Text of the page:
Trail Blazers president Neil Olshey said “You’re just going to have to take our word” on the details of the team’s investigation into Chauncey Billups.
In 1997, a woman accused Billups – then a Celtics rookie – of rape. He has denied doing anything nonconsensual and was never charged (he later settled a civil suit). Portland hired him as head coach last month.
Olshey’s obstruction was unacceptable at the time.
It looks even worse now.
The team’s review did not obtain information directly from several primary sources, including the accuser.
“It’s news to us that they conducted an investigation,” said Margaret A. Burnham, attorney for Jane Doe.
Burnham, a law professor and director of the Civil Rights and Restorative Justice Project at Northeastern School of Law in Boston, represented Doe in the 1998 federal civil lawsuit against Billups and three other men, two of whom were teammates. Burnham said she remains Doe’s attorney 23 years later and that “we stand by the allegations.”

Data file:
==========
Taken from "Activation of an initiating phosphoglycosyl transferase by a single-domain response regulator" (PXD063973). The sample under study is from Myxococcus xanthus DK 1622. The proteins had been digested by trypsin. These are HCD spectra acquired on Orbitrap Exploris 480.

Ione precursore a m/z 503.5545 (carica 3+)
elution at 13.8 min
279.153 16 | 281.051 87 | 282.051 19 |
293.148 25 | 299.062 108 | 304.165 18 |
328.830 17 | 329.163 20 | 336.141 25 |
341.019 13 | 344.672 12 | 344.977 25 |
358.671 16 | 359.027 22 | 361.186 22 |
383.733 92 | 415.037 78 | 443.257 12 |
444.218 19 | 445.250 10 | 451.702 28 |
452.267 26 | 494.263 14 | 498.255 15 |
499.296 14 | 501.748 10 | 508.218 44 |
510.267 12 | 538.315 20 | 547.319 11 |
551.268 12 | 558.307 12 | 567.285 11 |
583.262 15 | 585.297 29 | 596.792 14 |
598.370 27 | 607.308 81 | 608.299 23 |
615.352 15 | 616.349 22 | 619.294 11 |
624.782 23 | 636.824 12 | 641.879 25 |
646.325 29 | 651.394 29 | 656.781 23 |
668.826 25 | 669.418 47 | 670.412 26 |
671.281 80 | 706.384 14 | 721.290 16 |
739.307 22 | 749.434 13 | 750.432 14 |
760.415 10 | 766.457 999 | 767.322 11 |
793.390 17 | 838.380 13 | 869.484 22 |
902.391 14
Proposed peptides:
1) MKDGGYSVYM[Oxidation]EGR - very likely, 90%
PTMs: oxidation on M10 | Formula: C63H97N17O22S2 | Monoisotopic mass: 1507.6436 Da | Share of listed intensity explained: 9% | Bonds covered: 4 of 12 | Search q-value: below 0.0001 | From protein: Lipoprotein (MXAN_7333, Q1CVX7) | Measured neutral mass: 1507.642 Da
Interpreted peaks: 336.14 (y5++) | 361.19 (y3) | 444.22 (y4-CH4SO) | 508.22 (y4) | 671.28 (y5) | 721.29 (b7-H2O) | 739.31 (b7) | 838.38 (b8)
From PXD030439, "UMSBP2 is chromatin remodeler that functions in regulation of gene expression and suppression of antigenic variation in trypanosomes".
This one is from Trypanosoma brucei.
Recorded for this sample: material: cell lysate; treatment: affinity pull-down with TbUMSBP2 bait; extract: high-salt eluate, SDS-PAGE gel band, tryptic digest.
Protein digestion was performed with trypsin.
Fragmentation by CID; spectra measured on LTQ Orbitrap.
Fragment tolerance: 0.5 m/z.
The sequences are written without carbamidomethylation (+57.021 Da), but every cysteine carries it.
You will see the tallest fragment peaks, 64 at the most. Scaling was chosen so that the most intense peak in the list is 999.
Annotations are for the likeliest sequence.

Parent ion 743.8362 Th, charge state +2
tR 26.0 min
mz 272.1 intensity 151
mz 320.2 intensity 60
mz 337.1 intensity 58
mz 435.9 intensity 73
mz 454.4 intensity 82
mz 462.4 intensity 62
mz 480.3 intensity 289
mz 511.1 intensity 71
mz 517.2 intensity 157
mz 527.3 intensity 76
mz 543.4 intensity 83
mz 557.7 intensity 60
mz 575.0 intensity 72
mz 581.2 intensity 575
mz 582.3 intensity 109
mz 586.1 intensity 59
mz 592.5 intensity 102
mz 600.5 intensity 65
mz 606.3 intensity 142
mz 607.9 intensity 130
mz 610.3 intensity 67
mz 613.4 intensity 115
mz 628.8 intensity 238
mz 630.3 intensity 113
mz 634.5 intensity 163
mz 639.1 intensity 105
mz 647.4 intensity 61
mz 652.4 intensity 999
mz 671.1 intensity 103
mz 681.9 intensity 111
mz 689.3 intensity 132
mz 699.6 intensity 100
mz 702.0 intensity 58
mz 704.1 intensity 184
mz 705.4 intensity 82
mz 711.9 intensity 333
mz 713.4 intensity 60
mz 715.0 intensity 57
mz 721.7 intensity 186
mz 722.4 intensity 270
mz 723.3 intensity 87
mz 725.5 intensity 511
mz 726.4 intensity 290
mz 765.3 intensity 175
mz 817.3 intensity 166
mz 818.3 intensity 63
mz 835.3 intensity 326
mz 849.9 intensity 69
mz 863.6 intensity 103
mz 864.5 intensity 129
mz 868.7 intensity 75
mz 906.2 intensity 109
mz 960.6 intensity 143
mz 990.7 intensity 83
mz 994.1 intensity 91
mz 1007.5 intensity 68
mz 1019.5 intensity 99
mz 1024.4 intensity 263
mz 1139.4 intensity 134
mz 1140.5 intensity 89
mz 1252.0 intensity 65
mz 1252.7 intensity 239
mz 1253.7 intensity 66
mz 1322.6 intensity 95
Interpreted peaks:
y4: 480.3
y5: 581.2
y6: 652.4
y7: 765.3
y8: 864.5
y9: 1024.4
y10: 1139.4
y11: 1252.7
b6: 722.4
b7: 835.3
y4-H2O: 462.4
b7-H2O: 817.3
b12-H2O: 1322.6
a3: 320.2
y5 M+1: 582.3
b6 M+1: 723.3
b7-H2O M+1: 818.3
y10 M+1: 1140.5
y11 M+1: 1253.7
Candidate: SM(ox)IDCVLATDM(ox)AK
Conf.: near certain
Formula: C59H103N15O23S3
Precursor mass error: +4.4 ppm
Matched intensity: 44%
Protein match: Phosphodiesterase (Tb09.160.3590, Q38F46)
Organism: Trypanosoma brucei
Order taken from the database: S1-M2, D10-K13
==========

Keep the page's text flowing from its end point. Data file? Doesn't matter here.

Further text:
Whether or not the Trail Blazers interviewed the accuser does not change what happened on that night in 1997. Her standing by the allegations matters. Billups denying them also matters.
Unfortunately, it’s very difficult to adjudicate the situation so many years later.
But how hard did the Trail Blazers even try? Not contacting the accuser or her attorney looks like a massive oversight — at best. Really, it only adds credence to the idea Portland chose Billups as its coach then determined how to complete the hire despite the backlash.
Fair and thorough investigations should be championed by both victims and the wrongfully accused. That is the best way to get justice.
Instead, there’s little faith in the conclusions of Portland’s investigation and even less belief in Olshey’s trustworthiness on this issue.